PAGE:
In this week’s webinar, Vicky Saumell explored how digital tools can enhance your teaching of young learners; sharing some of her favourite tools, along with tips on making the most of them.
Vicky began by looking at how technology allows us to free speaking tasks from the classroom, allowing teachers to set such tasks for homework, and increasing the opportunities for learners to practise using English.
Voki was the first tool Vicky shared: a free web-based application that allows you to create personalised or ready-made avatars for speaking, including historical and famous characters, animals and aliens. Once your avatar has been created, you can record your voice, to make your avatar speak; you can then share a link to your recording or embed it in a website. Using an avatar, Vicky pointed out, means that you can avoid using students’ own images, which is particularly important in the young learners classroom (and for shy students too).
Vicky’s second tool was Chatter Pix, an app for iPhone and iPad, which allows you to upload an image of a person – a character from your coursebook, for instance – and then record yourself speaking. The app animates the picture you’ve uploaded, so that that it looks as though they are speaking your words. You can use this to get children speak from someone else’s point of view, particularly useful if you’re teaching a CLIL history class and want your learners to let you know what they know about a historical figure.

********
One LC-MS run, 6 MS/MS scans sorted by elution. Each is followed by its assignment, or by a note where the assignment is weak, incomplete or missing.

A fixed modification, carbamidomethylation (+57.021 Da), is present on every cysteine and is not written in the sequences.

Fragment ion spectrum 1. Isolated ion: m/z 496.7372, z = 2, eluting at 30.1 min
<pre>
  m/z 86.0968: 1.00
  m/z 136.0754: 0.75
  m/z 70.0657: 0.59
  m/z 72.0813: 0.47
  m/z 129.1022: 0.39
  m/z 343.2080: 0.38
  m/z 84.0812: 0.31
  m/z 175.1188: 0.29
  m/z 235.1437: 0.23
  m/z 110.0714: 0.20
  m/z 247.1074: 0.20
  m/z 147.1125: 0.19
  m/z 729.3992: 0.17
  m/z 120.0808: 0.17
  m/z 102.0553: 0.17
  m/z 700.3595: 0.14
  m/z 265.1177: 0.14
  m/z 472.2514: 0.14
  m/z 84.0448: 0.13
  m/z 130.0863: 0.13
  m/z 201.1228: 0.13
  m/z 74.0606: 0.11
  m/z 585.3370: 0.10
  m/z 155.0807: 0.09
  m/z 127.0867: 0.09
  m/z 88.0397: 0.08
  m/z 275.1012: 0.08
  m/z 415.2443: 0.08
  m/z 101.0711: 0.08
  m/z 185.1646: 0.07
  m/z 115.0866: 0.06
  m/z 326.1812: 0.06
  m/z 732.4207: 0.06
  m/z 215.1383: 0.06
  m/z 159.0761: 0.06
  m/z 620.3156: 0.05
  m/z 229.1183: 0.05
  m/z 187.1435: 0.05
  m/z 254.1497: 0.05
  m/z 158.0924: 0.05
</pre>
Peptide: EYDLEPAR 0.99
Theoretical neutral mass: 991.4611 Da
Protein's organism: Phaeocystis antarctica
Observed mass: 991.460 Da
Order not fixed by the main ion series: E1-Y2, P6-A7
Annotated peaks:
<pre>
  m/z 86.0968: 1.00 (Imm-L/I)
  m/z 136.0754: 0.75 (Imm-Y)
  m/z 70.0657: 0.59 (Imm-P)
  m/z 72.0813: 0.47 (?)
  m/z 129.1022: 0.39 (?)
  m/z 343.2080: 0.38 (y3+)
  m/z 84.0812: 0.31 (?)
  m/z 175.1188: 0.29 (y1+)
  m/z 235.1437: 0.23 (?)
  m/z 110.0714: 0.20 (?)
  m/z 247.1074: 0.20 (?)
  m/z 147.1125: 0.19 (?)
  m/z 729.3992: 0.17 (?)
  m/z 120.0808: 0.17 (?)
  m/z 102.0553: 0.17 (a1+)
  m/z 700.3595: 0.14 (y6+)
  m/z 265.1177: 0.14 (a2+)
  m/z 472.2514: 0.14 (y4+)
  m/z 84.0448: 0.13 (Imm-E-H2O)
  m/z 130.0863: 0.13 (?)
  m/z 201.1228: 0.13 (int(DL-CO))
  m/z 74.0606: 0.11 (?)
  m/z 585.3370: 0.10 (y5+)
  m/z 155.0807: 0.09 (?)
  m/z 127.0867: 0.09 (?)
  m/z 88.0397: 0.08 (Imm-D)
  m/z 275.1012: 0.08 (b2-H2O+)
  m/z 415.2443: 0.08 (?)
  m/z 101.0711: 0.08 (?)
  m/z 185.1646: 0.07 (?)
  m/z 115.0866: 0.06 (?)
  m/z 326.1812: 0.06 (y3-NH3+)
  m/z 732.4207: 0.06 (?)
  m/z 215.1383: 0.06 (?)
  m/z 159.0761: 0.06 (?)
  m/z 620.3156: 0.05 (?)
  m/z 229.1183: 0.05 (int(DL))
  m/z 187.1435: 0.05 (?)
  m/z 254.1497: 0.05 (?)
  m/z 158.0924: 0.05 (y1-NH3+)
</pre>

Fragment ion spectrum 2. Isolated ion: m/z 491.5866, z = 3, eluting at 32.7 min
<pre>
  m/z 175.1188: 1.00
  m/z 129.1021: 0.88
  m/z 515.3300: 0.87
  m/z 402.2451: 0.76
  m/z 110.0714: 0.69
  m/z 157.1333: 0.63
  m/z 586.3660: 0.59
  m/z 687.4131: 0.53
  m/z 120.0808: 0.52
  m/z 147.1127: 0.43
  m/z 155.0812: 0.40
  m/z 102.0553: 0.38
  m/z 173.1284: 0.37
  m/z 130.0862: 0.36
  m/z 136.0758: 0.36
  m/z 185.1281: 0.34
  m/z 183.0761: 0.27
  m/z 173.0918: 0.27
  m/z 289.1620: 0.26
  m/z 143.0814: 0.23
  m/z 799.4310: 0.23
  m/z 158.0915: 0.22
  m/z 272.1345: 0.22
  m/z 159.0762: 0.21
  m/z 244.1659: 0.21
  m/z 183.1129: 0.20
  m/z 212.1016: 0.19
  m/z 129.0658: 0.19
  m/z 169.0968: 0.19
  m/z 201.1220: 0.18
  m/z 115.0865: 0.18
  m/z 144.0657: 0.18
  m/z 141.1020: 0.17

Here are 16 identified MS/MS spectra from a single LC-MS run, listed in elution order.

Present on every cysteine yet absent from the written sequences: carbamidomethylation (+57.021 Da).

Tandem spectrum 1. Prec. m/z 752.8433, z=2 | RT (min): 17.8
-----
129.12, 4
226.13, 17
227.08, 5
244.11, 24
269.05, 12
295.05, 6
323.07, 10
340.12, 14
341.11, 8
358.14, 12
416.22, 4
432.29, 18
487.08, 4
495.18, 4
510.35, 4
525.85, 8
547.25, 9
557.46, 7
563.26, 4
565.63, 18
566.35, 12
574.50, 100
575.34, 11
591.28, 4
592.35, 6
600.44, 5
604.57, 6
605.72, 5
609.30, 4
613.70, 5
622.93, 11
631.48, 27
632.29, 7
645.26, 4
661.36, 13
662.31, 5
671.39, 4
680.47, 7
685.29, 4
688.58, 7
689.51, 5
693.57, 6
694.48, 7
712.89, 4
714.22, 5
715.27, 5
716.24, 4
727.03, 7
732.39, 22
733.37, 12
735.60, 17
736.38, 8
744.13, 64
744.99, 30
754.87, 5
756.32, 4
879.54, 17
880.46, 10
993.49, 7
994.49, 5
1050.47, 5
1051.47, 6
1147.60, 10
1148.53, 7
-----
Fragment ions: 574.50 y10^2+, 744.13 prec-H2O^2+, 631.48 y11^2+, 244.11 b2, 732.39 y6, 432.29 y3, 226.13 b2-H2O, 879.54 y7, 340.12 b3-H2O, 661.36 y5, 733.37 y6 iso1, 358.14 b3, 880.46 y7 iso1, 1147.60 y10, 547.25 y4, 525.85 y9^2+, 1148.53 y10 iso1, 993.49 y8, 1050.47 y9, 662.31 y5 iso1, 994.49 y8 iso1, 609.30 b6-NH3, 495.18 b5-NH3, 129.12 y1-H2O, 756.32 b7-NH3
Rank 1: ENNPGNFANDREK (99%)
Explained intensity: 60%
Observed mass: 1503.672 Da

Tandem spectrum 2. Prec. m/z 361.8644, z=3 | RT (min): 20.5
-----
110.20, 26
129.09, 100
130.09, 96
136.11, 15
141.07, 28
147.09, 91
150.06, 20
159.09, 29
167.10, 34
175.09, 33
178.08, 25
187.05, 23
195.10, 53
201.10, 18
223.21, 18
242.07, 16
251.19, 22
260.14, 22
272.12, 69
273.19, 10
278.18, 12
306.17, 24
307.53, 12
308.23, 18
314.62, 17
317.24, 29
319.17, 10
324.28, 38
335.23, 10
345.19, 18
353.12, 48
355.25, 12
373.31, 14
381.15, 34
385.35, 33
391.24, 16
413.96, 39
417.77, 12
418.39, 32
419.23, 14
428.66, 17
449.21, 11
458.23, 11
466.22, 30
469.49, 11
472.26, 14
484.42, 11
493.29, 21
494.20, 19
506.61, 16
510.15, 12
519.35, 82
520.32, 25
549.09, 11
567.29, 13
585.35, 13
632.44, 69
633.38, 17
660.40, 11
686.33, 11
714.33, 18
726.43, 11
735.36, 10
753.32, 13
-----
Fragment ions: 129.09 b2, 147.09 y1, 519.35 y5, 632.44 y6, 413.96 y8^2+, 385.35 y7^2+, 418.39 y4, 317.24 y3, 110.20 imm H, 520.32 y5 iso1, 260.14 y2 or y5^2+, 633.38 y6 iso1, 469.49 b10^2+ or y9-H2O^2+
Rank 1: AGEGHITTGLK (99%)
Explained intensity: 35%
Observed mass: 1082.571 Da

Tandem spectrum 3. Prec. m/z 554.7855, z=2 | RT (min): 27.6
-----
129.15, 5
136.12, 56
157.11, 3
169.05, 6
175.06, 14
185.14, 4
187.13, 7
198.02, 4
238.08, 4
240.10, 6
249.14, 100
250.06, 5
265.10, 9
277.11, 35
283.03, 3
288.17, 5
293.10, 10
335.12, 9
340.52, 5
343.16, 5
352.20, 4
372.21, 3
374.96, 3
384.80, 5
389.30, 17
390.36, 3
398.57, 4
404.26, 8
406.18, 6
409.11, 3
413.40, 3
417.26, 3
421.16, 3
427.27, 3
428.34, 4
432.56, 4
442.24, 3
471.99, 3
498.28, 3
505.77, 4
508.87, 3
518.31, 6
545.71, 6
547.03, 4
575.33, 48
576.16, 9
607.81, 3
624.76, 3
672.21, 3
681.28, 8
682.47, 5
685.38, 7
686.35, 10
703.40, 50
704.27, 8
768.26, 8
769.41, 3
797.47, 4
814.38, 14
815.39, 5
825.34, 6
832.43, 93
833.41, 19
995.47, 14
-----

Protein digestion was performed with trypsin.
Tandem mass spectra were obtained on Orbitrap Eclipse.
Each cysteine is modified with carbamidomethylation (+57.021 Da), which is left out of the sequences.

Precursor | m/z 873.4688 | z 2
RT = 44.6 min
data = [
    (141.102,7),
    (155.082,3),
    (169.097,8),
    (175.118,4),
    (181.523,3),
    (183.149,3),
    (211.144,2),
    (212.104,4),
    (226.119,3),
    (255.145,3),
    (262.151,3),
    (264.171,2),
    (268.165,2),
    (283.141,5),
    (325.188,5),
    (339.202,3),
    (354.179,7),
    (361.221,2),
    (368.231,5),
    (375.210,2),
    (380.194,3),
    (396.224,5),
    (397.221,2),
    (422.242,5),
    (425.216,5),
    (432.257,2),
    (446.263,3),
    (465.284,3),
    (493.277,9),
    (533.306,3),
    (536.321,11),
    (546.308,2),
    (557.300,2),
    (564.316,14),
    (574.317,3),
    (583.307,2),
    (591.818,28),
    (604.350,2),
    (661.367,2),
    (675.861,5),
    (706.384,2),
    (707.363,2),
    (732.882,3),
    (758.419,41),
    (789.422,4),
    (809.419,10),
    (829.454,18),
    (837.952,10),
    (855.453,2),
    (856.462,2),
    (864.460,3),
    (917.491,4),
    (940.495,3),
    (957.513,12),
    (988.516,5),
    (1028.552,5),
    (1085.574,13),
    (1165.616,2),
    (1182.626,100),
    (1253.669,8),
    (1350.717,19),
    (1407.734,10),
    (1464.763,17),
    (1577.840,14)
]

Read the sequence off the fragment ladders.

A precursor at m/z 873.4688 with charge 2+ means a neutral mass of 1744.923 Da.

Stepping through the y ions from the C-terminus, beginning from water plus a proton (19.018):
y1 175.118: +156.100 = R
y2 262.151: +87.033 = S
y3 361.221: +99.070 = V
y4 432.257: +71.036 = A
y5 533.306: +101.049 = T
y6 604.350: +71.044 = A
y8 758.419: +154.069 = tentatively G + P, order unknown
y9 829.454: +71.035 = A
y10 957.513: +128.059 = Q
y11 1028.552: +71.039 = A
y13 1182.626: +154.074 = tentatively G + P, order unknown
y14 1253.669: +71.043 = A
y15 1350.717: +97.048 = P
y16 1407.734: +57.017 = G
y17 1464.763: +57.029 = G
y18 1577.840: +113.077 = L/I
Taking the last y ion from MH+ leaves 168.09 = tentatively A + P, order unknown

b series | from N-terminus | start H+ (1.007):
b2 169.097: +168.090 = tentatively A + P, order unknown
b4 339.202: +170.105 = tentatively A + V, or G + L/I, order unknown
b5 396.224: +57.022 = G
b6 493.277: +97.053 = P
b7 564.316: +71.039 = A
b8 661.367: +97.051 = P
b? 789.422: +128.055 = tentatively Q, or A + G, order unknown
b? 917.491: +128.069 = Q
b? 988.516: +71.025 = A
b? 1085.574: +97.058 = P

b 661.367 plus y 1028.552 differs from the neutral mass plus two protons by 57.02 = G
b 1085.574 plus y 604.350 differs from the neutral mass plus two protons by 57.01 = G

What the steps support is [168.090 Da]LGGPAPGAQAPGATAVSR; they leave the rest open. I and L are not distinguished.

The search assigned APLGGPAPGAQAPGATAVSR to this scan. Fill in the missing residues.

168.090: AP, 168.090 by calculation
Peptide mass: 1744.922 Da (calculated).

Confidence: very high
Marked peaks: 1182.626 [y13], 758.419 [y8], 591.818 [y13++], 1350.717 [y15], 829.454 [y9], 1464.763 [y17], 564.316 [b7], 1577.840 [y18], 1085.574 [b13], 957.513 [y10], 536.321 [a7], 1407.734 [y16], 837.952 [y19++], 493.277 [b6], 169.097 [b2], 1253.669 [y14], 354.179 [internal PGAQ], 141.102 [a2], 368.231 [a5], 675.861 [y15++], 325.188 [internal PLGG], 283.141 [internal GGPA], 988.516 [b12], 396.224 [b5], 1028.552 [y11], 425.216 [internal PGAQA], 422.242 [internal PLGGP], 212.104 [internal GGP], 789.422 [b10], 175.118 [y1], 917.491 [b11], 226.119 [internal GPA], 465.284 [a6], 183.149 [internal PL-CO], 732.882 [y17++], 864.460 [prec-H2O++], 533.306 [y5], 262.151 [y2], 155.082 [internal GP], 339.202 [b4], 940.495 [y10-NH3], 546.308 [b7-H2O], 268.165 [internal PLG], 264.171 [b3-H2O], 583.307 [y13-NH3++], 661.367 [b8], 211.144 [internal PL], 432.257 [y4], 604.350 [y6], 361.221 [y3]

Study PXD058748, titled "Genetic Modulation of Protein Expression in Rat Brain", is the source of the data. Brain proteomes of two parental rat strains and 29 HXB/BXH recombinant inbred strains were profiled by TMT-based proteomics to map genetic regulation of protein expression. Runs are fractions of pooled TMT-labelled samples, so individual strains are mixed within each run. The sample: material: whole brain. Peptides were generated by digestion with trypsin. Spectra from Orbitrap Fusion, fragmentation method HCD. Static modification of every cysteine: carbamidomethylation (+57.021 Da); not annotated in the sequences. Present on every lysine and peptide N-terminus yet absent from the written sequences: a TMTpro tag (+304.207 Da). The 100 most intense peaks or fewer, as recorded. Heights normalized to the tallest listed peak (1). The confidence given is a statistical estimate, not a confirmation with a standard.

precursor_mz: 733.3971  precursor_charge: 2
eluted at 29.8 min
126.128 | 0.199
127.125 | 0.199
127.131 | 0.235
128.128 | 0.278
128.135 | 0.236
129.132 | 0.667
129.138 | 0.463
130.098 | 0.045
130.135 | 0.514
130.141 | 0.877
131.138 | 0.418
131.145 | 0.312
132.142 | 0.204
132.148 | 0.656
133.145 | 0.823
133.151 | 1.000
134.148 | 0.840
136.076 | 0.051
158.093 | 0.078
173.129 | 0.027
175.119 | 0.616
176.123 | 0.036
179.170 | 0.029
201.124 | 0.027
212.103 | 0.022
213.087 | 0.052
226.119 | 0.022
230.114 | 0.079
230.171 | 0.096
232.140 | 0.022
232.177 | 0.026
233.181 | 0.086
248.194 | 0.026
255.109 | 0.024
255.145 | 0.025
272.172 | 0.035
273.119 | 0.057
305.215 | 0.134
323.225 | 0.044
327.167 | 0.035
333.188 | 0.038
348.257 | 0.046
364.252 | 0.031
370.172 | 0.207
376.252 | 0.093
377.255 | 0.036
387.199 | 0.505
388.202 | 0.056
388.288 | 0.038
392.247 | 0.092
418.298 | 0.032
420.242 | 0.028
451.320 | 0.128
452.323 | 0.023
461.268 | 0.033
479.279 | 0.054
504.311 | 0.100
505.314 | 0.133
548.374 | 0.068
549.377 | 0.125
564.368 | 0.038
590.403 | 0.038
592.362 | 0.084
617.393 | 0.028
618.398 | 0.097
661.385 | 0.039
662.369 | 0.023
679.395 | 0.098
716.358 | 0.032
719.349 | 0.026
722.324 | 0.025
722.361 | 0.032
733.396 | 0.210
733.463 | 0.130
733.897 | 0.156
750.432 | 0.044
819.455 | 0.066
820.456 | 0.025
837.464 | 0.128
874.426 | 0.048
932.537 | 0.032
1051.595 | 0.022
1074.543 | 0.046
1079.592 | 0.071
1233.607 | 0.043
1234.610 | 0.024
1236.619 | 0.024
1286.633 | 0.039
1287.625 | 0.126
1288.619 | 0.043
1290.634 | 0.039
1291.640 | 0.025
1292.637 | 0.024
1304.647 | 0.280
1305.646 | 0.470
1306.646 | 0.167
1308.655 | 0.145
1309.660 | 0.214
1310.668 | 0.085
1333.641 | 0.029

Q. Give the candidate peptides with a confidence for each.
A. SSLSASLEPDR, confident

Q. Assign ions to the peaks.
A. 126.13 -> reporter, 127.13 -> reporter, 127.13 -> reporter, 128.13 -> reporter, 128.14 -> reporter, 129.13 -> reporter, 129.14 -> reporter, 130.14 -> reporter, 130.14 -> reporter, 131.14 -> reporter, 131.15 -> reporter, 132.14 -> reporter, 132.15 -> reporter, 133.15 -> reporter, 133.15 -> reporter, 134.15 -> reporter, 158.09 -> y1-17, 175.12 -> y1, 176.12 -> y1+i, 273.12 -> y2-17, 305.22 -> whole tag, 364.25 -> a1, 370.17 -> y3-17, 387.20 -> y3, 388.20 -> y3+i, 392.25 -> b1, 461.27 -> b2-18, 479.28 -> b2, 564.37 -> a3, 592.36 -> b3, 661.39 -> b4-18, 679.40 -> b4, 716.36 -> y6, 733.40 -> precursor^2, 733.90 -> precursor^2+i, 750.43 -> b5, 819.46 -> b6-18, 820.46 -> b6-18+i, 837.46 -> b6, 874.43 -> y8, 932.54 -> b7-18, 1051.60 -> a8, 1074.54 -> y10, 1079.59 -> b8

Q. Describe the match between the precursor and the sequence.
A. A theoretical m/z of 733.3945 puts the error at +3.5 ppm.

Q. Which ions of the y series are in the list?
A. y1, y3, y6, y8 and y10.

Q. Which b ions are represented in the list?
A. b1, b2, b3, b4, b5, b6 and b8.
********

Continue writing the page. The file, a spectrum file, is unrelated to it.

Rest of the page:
Fotobabble was Vicky’s third tool, an app for iPhone and iPad, and also for the web, which allows you to record a voiceover for a picture. You could use this to record listening tasks for students, or to get students to describe pictures themselves – particularly useful in Spot the Difference exercises! Students can use it to send you their speaking homework to mark at your leisure, and you can use old recordings to show students how far they’ve progressed over the course of a year – useful to show parents what their learners are doing too!
Vicky’s fourth tool, Adobe Voice, was her particular favourite for getting learners to tell stories. You can use it to upload a series a pictures, then record audio for each of the pictures, to narrate a story. If your coursebook contains stories, you can use the pictures from them with this tool, and get students to tell the stories in their own words.
MailVu was Vicky’s fifth tool; it allows you to record a video, add a narration, and then share it through email, and is particularly good for ‘how to’ videos, tours, and interviews.
In the second half of her webinar, Vicky looks at some of the presentation tools that come with the Kid’s Box course, and how they can be used with young learners. To find out more, press Play on the video below.